Engaging the social learner

Twitter chat – Held on 9 February 2016 17.30pm [GMT]  

Chat collaboration:  #aapchat and @nicolastrong 


Working with Andy Swann and Adelaida Manolescu from the great new enterprise called All About People that seeks to create amazing environments that “bring together the right people in the right places doing the right things” … at the right time.

Here is an introduction to our Twitter chat, Engaging the Social Learner with a link to the Storify summary.

As keen content developers and tech enabled organisations seek to understand the secret world of the unmotivated employee, the word “engagement” buzzes around like an annoying fly. A survey by Gallup last month announced that a consistent 87% of employees worldwide are not engaged by their job. Ouch.

Standing, now, with my fly swat of reflection, I wonder what we really mean by the word “engagement”… in the context of the social learner. In this case, I see a social learner is defined as someone who is using the broad range of web-based learning tools or artificially intelligent autonomous systems to learn something new.

Is learning engagement:

  • Counting clicks through theory
  • Tracking eye movement across a bite-size of learning
  • Testing a learner’s capacity to remember another methodology
  • Diverting the focus from the employee to measure performance by asking the end-user/customer to rate their level of satisfaction of the product or service?

At the Learning Technologies 2016 (LT16) this week, I decided to talk to as many people as I could and asked them the question:

what does your product or service really do to engage a learner? 


Jane Hart in her presentation on how to use Enterprise Social Networks (ESN) for social learning talks about creating an opportunity for collaboration “encouraging interactions, conversations, sharing and discussions to support and improve performance on the job.” Jane offered 10 ways you can use ESNs to increase engagement and she has kindly posted a summary of her slides on SlideShare:

Moving on to the next stand, I got talking to members of the Implementation Team at Fuse Universal. They explained one measure of engagement success they found helpful was to monitor the ease of access to the learning content by looking at the number of “views”. This was in addition to the standard requirements that the context is relevant, bitesized and supported by “community managers”. An interesting question emerged that I used as my first of four questions in my Twitter Chat #aapchat @nicolastrong.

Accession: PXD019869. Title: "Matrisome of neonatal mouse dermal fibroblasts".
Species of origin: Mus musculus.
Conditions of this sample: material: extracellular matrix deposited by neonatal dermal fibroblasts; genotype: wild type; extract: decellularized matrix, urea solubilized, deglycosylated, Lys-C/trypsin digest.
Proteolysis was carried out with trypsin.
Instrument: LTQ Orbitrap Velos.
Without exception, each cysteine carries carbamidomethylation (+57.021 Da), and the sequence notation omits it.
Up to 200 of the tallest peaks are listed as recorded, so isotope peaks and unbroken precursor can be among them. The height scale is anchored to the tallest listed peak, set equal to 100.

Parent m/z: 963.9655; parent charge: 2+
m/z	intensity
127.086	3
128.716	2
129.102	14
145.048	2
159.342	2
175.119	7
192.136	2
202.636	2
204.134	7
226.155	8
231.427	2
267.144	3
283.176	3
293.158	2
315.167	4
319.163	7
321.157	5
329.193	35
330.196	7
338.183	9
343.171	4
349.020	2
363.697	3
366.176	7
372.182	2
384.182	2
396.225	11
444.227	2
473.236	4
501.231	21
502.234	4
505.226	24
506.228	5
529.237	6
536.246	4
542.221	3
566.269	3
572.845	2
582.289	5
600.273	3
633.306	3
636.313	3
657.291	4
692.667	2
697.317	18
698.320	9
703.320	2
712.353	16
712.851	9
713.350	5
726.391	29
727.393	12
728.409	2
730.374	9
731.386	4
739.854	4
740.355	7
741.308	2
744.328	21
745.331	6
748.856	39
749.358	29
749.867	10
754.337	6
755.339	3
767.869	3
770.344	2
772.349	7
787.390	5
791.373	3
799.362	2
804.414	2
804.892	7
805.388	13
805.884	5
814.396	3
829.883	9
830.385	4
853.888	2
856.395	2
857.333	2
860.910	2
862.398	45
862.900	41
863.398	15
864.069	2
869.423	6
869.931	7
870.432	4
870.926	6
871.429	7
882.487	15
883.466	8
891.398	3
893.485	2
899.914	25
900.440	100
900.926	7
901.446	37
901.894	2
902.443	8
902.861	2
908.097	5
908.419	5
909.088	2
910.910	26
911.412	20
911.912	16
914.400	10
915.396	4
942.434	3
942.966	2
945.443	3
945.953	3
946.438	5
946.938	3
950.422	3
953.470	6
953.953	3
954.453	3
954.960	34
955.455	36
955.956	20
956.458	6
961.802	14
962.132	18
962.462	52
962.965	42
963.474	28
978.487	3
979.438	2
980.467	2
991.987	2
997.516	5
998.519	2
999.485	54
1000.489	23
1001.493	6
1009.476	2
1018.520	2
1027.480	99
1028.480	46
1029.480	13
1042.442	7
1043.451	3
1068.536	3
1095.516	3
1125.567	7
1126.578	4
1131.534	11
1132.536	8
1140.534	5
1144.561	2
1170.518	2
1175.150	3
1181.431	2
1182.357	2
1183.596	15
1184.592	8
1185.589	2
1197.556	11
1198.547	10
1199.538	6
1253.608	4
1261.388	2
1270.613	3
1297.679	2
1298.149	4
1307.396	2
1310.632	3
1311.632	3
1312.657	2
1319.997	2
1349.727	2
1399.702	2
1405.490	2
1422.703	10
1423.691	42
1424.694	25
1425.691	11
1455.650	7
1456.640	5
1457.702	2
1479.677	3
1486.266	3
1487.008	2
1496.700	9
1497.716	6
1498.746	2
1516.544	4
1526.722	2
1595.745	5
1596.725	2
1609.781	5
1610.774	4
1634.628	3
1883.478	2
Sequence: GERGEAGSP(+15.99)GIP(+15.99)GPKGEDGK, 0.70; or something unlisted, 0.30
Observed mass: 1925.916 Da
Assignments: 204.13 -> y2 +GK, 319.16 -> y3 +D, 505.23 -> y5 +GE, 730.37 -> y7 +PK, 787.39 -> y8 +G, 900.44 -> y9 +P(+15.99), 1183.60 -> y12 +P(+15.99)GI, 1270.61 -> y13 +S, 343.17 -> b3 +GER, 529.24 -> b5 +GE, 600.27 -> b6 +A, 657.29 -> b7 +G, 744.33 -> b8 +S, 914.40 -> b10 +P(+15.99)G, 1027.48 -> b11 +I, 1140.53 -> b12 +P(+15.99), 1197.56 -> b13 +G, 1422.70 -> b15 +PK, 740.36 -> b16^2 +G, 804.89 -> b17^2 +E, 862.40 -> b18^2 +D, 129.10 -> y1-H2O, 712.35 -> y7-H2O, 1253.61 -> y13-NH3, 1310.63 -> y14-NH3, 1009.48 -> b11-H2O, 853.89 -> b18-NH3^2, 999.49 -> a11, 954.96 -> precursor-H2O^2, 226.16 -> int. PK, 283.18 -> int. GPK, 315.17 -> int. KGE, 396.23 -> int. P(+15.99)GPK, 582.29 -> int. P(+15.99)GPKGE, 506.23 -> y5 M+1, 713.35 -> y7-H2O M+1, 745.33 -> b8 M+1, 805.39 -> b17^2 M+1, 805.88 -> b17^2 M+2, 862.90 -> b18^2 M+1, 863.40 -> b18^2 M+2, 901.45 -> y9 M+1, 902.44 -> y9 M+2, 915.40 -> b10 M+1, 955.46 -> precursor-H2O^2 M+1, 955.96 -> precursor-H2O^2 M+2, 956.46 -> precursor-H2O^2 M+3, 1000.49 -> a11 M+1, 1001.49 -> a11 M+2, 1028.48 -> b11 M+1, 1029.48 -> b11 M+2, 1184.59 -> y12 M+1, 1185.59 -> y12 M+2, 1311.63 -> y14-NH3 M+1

Question 1. Are our social learners actually learning on-line?

At the next stand, Atticmedia, who are specialists in digital learning, they highlighted their successful live, i-Pad led, technology designed for the employees on the shop floor at Marks & Spencer. The Atticmedia Design Teams had drawn on their long history in education and animation to develop a sense of serious play in their learning tools. The M&S Way: delivering learning on the shop floor project placed the learning tools right into the hands of the employee as they were managing live issues and, quoting the Atticmedia website, to re-ignite the staff’s ‘passion for fashion’ .


Question 2. What is the most valuable measure of successful employee engagement in the workplace?

I was particularly interested to see a presentation by Rory Lawson (Account Director at City & Guilds Kineo) and Iain Trundle (Group head of learning channels, Barclays) on their award-winning global Barclays Colleague Curriculum launched last year. Some of the unenviable challenges included creating 170 programmes accessible to 135,000 employees in over 45 countries, across multiple devices (some in very remote locations), embedding Barclays’ values and behaviour. Not only that, this process had to maintain the highest and most secure standards. The final product achieved an impressive take-up in the first two days. A more detailed analysis can be found in the Human Resource Management International Digest.  The photo below show some of the highlights set out by Iain Trundle in his presentation.


Then, I decided to check out the Italdata/Sharper Analytics Stand. Italdata were talking about using data analytics to feedback and motivate the learner. Their demo took me through the first two modules KONSocial and KONit but the most interesting part for me was the third module, KONview. This module creates sets of visual analytics using machine learning to provide live feedback on learning progress, community engagement and learning community champions. The photo below shows the individual, illustrated with a blue dot, leading a learning community forum discussion.


Question 3. Does giving live feedback on a learner’s impact on a learning discussion increase engagement and learning?

The Team on the Skill Pill Stand talked about agency and the inclusion of the employee in designing their learning. They argued that engagement increased when the learning content was co-created. They had some wonderful examples – check out the website.


Question 4. Who should take responsibility for learning to improve the employees’ job performance, the organisation or the learner?

If you would like to see the results of the Twitter chat here is the link to the Storify version:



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